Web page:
This is another Hallowe'en picture, taken this year of 2007. A Pirate and Strawberry Shortcake. I went dressed as a French Guy, complete with a loaf of French bread and somebody in the club was kind enough to use my camera to take a picture of me with Strawberry. Maybe I'll post it someday.

This is a picture of an eggplant my father grew - I thought it looked just like Pinocchio. The eggplant went on to have it's 15 minutes of fame because this image was shown on a local television station's newshour and was seen by people in the whole tri-state area! That includes Indiana, Illinois and Kentucky. Here is a link to download that clip, if you'd like to see it for yourself: Eggplant that looks like Pinocchio.

Pictured here are the "Chicago 10." My girlfriend at the time this was taken, (around 2003), standing just to the lower right of me, was a big fan of Simply Red. We went and saw them perform at the House of Blues in Chicago. The other people in the shot were some she had met on the band's website. We all arranged to meet and have dinner together before the show. Since we arrived at the House of Blues so early, we managed to be able to stand right against the front of the stage. Within slobbering distance from Mick Hucknall, the lead singer. What a thrill that was!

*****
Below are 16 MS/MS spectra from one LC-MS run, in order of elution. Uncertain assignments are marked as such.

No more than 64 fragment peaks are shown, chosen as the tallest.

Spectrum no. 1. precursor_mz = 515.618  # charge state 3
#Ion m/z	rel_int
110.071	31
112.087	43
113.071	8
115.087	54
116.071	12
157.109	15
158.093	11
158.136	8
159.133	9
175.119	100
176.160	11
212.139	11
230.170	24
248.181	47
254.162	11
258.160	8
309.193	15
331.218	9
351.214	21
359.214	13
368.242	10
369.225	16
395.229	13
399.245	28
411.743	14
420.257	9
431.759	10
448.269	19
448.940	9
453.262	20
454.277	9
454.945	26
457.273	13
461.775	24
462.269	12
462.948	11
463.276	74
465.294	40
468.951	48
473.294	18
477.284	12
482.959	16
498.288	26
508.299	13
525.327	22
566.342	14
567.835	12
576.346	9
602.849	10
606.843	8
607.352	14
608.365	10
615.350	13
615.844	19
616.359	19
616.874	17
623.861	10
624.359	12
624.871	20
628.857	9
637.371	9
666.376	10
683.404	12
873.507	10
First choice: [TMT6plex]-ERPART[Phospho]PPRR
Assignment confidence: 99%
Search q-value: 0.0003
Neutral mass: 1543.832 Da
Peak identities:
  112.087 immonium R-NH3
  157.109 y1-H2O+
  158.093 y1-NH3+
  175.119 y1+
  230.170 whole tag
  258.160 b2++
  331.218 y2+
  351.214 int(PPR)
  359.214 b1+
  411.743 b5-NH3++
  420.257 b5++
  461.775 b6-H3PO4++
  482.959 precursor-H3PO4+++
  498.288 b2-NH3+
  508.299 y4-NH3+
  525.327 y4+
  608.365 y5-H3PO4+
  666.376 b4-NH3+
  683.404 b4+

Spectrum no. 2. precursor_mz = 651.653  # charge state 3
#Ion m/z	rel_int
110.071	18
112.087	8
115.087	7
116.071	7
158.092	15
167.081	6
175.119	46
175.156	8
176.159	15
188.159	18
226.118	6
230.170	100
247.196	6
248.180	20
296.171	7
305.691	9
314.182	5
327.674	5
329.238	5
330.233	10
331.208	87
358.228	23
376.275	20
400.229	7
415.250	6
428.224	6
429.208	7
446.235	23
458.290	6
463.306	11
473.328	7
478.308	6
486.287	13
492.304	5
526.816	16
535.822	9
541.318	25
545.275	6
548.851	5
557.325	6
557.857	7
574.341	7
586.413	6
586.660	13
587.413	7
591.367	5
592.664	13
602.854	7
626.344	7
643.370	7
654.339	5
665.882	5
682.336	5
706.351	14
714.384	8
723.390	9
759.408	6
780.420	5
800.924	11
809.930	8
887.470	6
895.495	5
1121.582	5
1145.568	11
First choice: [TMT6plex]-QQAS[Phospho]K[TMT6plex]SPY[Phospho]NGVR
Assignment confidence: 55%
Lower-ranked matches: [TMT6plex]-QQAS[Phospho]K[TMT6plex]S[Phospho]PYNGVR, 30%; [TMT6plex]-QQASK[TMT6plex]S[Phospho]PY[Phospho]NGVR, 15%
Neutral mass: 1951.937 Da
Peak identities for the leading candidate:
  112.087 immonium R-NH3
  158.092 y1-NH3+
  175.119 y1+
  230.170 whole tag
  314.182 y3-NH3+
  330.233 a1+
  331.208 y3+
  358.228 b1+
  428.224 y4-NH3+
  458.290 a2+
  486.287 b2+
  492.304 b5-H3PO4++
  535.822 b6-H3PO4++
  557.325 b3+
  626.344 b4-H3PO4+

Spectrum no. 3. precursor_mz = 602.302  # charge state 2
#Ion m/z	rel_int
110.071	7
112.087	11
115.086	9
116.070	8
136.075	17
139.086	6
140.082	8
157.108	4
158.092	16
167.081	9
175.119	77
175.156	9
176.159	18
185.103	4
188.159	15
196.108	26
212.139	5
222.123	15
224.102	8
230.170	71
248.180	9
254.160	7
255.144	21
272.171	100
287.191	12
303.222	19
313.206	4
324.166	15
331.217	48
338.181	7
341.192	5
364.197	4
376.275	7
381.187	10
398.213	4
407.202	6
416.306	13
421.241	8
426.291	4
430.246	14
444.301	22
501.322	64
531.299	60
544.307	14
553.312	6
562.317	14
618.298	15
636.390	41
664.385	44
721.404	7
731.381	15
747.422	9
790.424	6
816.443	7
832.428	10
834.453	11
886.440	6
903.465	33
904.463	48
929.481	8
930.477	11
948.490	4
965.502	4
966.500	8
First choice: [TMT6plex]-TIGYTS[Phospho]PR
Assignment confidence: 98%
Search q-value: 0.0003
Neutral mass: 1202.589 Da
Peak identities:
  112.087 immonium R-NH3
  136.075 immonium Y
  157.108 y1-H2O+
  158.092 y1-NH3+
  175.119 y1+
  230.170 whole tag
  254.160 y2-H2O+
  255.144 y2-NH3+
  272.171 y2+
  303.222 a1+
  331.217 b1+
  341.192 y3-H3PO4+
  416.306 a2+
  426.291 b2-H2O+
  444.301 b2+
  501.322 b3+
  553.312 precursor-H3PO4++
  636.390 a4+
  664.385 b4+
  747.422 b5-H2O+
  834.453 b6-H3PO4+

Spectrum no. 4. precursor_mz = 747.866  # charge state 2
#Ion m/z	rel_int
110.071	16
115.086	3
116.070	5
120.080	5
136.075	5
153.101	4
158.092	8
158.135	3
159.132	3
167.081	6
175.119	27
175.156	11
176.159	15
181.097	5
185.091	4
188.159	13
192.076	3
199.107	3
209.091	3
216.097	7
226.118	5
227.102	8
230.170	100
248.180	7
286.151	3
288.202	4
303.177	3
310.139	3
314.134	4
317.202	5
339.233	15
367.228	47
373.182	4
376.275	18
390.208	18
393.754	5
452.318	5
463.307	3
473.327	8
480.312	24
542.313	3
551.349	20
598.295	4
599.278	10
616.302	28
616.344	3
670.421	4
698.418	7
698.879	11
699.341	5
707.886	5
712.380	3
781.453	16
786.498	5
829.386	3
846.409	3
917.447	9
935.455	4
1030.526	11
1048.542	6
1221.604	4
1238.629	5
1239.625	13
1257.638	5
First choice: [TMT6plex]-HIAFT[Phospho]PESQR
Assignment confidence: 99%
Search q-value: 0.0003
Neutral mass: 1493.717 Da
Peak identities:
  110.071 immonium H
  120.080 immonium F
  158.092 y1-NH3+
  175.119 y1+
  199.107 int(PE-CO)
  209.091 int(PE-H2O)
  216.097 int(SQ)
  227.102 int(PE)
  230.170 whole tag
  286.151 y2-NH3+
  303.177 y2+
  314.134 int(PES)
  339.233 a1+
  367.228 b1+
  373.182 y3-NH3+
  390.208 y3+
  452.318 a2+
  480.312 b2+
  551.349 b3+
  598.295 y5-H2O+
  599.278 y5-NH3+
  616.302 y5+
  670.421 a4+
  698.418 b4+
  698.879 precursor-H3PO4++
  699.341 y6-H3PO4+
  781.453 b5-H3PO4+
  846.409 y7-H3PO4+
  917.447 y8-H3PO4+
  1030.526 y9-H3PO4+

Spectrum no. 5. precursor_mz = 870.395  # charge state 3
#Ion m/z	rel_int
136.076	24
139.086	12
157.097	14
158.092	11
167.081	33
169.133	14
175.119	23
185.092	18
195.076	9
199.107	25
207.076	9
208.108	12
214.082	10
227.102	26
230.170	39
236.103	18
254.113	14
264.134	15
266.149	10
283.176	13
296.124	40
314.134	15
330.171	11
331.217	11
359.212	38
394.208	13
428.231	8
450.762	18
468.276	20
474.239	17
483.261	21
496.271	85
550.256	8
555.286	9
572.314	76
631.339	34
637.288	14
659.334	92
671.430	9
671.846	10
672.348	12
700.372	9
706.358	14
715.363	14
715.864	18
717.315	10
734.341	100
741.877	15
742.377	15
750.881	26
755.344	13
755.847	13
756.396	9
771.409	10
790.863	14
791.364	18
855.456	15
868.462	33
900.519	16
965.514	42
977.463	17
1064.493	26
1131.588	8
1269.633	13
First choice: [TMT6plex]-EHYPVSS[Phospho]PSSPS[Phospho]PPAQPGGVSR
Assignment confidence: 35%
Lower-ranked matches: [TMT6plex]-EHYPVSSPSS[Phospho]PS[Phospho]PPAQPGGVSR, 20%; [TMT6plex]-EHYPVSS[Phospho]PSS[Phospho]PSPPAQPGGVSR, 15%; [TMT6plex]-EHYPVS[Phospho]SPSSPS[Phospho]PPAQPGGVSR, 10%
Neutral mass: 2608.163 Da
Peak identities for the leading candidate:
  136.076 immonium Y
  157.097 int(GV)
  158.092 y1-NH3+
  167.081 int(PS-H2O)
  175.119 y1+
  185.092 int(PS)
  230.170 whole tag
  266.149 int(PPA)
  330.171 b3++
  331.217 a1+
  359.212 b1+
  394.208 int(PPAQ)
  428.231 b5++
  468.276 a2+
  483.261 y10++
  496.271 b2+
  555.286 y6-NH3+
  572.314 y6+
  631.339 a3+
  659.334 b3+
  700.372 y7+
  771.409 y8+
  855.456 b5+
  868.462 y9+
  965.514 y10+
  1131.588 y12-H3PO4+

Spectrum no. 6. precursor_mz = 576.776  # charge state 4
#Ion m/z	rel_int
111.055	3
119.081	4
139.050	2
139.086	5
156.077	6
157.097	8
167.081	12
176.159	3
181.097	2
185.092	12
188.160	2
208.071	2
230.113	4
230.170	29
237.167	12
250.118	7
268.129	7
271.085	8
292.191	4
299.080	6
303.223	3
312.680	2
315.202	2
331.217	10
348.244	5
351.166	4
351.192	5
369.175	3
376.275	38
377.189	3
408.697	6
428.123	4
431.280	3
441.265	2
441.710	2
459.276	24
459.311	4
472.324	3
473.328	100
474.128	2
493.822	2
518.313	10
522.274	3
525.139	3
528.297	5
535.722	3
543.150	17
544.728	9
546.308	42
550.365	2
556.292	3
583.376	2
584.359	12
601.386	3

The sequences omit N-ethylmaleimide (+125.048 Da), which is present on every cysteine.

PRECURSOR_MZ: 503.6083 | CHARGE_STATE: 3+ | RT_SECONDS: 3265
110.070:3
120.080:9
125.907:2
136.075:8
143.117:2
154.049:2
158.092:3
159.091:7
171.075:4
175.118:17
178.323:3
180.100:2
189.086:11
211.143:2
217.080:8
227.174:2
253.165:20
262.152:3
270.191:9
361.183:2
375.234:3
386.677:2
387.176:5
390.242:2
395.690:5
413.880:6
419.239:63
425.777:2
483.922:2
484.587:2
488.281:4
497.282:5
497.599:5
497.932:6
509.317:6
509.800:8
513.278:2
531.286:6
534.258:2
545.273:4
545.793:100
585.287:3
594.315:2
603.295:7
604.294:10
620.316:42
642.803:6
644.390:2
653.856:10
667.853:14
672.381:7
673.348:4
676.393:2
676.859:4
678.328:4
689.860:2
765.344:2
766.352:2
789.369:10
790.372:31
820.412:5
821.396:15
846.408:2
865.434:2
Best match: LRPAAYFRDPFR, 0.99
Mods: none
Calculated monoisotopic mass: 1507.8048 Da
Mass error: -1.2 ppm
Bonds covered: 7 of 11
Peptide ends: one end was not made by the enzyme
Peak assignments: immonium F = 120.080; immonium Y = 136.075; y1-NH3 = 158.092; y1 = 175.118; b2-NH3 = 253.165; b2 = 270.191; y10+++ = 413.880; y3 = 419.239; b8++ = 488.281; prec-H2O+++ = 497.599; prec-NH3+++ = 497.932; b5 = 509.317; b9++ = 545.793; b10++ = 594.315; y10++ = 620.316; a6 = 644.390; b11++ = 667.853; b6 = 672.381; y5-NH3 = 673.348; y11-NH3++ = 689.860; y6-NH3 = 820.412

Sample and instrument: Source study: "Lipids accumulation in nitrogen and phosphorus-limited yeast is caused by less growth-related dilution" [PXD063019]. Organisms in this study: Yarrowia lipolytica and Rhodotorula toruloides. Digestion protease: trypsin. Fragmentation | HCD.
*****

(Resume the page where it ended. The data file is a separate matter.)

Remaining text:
This last picture is just a self-portrait of another one of my submarine sandwiches, which I make so well. If you think this sandwich is huge, you should see the one my brother made one year!

I'd say this should just about do it until I can think of what my next blog's subject will be about. Who knows?

Sounds Of Christmas

I may have mentioned this before, but one of my all-time favorite blogs is Ernie (Not Bert). Ernie posts something that is near and dear to my heart - Christmas music! What he does is to go to thrift stores and find used albums, (yes - those big, black round things that revolve at 33 1/3 rpms!), record them to his computer and then upload them to the internet so that anybody that wishes to can download them. How great is that? I have personally downloaded several albums that he has offered and play them frequently. If you're interested, be sure to cruise on over there, (after you've finished here, of course!) and see what he has to offer! He starts uploading them after Thanksgiving, so he's got his season started already. Here's that link. Be sure to tell him that Kenny sent you over!